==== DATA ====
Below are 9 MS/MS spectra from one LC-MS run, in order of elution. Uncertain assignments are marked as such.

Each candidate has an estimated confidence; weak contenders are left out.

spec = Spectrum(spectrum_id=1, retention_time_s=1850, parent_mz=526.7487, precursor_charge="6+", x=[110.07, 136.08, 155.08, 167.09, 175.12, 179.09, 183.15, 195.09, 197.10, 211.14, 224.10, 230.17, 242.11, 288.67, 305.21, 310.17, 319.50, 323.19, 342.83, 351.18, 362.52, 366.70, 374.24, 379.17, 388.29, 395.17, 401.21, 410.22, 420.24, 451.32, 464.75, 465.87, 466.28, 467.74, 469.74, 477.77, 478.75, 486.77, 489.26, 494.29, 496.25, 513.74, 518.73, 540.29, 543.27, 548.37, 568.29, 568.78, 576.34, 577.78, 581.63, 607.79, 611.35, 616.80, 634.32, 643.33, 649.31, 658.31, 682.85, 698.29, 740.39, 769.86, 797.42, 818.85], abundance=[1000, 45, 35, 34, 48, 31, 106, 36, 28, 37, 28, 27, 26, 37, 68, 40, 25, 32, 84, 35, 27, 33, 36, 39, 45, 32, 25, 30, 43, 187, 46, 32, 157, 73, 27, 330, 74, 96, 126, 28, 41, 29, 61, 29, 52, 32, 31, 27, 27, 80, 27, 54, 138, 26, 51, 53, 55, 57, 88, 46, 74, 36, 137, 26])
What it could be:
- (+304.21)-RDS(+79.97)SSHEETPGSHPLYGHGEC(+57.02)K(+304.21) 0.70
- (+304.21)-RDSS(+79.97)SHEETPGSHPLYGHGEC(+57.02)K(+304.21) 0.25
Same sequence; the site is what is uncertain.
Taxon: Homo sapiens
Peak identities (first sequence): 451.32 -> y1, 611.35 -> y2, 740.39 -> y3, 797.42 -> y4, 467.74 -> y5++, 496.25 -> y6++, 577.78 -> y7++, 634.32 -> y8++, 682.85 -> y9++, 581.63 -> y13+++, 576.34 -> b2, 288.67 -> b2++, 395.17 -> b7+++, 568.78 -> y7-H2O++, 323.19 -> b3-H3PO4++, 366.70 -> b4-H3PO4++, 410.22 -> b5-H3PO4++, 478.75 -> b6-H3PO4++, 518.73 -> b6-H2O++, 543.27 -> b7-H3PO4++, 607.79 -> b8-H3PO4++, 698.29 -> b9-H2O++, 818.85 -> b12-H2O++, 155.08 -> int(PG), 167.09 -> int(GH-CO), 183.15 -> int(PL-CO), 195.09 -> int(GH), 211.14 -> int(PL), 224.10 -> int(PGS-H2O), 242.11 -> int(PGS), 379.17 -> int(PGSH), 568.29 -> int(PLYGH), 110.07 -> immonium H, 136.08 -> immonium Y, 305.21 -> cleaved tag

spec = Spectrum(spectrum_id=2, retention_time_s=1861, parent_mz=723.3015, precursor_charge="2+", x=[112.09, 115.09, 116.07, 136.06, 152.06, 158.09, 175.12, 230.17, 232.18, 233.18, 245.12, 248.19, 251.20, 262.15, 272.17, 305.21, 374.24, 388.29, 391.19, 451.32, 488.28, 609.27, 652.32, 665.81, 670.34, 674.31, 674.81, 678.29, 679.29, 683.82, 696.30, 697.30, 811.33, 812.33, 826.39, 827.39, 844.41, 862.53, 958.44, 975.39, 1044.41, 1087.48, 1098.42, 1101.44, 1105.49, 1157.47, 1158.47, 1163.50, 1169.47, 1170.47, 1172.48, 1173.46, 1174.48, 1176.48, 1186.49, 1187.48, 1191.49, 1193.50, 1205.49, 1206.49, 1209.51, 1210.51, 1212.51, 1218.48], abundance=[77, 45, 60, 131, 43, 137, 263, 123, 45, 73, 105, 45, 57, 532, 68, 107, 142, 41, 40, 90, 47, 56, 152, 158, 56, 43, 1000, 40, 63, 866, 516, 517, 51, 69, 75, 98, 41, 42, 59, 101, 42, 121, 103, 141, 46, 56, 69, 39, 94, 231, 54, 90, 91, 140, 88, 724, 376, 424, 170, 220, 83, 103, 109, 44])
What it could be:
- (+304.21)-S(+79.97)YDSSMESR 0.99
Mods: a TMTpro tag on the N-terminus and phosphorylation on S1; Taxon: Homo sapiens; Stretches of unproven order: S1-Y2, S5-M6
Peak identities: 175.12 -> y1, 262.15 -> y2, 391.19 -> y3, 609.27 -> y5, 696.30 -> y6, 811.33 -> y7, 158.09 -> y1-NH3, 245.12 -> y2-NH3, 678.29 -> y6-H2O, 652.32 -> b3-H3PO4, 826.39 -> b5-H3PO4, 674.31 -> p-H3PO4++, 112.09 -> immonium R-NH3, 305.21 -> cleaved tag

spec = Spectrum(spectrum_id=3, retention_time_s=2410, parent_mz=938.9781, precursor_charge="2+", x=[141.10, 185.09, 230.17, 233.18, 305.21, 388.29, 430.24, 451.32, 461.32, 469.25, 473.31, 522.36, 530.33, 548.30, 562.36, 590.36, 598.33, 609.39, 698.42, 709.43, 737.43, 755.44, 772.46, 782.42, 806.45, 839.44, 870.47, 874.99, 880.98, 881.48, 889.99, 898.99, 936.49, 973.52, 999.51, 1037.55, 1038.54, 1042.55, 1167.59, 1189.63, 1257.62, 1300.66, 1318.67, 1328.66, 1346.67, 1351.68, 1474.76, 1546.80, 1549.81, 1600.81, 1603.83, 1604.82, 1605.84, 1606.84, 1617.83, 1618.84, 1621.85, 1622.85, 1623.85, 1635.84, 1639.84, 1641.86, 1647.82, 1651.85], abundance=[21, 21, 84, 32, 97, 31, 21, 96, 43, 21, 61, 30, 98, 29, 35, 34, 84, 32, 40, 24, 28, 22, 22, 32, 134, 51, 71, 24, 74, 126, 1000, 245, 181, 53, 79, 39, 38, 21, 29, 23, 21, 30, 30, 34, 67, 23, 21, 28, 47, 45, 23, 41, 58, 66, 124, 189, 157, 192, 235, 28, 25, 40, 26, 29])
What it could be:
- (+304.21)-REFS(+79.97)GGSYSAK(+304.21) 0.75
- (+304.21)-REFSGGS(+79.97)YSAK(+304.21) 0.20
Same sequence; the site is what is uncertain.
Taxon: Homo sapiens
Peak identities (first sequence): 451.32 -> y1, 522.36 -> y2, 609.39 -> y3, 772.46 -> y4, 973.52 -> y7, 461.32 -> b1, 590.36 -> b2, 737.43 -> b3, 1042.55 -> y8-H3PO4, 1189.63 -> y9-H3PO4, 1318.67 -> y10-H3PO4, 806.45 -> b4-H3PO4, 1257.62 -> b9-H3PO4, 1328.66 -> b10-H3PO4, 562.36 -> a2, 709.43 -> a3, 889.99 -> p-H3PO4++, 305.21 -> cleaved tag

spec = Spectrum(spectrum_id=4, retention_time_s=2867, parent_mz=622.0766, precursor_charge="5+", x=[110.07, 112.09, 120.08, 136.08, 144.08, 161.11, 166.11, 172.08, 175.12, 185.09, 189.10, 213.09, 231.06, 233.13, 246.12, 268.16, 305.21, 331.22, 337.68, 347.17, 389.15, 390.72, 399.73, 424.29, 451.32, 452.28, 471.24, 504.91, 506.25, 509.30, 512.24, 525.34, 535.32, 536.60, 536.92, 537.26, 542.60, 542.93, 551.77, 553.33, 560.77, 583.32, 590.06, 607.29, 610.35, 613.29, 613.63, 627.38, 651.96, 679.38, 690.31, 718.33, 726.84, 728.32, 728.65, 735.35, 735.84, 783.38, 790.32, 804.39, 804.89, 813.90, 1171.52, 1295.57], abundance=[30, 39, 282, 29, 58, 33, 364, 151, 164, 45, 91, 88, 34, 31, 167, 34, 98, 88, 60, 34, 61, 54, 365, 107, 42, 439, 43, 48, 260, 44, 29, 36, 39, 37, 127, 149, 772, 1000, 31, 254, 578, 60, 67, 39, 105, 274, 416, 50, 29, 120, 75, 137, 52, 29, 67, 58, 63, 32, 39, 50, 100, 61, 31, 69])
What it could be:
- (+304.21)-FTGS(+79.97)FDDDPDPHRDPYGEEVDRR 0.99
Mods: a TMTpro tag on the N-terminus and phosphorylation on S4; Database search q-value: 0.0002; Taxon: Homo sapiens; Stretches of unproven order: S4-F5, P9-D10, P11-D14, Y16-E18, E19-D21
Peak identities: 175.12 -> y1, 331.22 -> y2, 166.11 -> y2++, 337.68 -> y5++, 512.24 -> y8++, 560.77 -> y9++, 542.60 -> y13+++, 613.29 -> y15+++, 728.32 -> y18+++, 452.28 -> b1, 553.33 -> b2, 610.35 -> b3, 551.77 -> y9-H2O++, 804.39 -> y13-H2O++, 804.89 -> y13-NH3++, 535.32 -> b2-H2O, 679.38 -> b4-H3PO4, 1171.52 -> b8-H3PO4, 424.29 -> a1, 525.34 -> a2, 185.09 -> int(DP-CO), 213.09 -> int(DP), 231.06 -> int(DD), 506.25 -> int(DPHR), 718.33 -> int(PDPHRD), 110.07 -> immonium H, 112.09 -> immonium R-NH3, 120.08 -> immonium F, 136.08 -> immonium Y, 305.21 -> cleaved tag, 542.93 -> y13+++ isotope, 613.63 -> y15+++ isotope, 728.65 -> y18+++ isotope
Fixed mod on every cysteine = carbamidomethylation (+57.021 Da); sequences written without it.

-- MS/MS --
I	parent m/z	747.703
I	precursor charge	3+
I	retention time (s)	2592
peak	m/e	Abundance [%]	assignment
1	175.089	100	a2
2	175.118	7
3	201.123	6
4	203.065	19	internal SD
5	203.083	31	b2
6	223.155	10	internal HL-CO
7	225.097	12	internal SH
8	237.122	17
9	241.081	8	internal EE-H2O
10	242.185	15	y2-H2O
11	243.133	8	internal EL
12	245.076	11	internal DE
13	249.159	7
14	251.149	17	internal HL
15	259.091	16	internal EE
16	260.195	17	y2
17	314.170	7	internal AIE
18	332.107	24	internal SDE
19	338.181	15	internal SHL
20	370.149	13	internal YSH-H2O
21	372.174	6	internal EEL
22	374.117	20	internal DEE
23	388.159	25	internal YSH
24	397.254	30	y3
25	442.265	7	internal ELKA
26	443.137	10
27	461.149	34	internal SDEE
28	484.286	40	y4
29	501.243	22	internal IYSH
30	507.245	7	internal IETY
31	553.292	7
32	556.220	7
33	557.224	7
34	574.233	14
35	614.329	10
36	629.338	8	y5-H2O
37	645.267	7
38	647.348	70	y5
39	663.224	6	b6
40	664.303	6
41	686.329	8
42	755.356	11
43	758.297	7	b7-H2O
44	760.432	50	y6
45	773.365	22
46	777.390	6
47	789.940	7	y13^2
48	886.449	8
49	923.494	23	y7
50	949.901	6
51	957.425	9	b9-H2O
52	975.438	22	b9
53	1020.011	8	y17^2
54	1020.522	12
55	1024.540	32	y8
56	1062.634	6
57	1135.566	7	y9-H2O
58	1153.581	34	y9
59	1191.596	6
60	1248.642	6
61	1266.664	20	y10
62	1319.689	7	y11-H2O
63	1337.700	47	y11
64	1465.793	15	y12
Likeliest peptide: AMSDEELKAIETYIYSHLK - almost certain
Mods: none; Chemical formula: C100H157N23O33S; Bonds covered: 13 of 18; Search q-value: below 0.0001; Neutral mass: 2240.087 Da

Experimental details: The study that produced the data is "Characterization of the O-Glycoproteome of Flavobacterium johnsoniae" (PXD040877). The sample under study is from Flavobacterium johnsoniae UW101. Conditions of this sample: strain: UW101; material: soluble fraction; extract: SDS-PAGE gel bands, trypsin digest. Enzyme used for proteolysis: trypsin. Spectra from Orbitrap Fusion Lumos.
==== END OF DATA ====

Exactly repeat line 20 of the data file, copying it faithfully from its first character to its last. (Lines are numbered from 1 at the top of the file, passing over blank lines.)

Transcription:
Taxon: Homo sapiens